Just do the next thing

I've sat with many people in my office over the past several months who feel totally paralyzed and overwhelmed with the evil in the world that we are faced with daily.  And to be honest, it is in fact overwhelming, heart-wrenching, despairingly sad, and terrifying.  From the most recent events of Las Vegas, here in New York City and now in a small town in Texas, we are pummeled with the realization that evil is real, it cannot be predicted, and it effects everyone. 

And yet, we still have a choice.  A choice to do the next thing. 

That thing may be to get out of bed and make a cup of coffee.  It may be to call or email a friend or relative that you haven't spoken to in a while.  It could be cleaning out a closet of things that don't matter and holding on to the things that do.  Doing the next thing is showing kindness to a stranger, saying thank you when someone stops to hold the door for you, or even looking at the cashier in the eyes and wishing them a good day.  All of these actions may seem small in comparison to the big events we hear on the news. 

But they matter.  They matter a great deal. 

And they push against the paralysis that evil can seem to cause.  Often it is our actions that tell our hearts, "we can do this"....and not the other way around.  If we wait until we feel strong and courageous in the face of the darkness, we may be waiting for a long time.  But while we may not stop the violence, change the political structure, or discover a cure, we CAN just do the next thing.

Just do the next thing.  It matters.

"Missing Richard Simmons" and our deepest desires and fears

I just finished the podcast series, "Missing Richard Simmons" yesterday.  I was hooked from the first episode in this fascinating study of a person and those who love him.  The series is filled with testimonials of people who tell of feeling 'known' and 'seen' by Richard, who looked at them, wasn't repulsed by their weight, and actually touched them.  Simmons often pursued them with weekly calls and emails and even surprise visits to see how their transformation was going.  He was a huge force for good because he accepted people for who they were, he actually listened to them without judgment and he gave them a vision for who they could become.  And because of this connection that Richard created, his followers felt that they knew him as well.  But did they?

In the last two episodes, podcaster and director, Dan Taberski processes the various theories as to why Richard Simmons suddenly disappeared from public life and the vacuous hole his absence created in his followers.  What struck me most poignantly was Taberski's closing thoughts about his own journey in the search for this iconic and illusive man.  He asked himself the question of why Richard had become so important to him and why Richard's disappearance so painful.  Taberski put aside his investigator role and let us in to his more personal struggle of not understanding this man he thought he knew and saying goodbye to Simmons without any real closure.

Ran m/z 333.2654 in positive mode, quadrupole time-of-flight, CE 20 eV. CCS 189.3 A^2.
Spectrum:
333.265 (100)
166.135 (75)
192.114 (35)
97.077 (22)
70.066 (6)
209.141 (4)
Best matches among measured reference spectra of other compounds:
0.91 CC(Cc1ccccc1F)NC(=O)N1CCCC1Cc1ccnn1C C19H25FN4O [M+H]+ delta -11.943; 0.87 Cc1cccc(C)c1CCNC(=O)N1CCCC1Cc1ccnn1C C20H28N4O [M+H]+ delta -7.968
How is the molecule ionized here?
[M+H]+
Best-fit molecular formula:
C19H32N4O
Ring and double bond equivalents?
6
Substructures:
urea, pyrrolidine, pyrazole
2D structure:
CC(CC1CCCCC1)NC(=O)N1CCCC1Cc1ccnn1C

Listening to this series, I was reminded of a truth about our humanity.  We have a deep desire to know and be known.  And yet, this desire is also our greatest fear.  We so desperately want another person to 'see' us....all of us....and love us anyway.  As much as we crave and ache for that, we do everything we can to cover up our flaws, show only our best selves, manage others' perceptions of us.  Moments of feeling truly seen and known are rare and yet can be truly life-changing as confirmed by Simmons' fans.  One of the most profound descriptions of Adam and Eve, the very first humans, is that they were "naked and unashamed".  They related to each other with total freedom even though they were totally exposed....physically and emotionally.  It wasn't until later when Sin entered the world, that the need for fig leaves became necessary.  All of a sudden they felt naked and thus the need to hide and cover themselves.  And since that time humanity has been fashioning all sorts of fig leaves to disguise our insecurities and flaws.  We still have glimpses from time to time of our original created state in those moments when we are "exposed" to another person and they don't reject us.  There is such restorative power in those instances and we must not underestimate it  

What Dan Taberski's riveting and illuminating podcast brings to the surface for all us is the incredible potential that lies within the risk of being known by someone else, as well as the life-altering opportunity in allowing another to be truly themselves without the fear of judgment or the need for covering.  May we each seek to find ways to do and be both today. 

A great meditation

At times in our busy lives, a moment of pause to reflect on simplicity gives much needed perspective.  The following poem by Pat Schneider does just that.

The Patience of Ordinary Things

It is a kind of love, is it not?

How the cup holds the tea,

How the chair stand sturdy and foursquare,

How the floor receives the bottoms of shoes

Or toes.  How soles of feet know

Where they're supposed to be.

I've been thinking about the patience

Of ordinary things, how clothes

Wait respectfully in closets

And soap dries quietly in the dish,

And towels drink the wet

From the skin of the back.

And the lovely repetition of stairs.

And what is more generous than a window?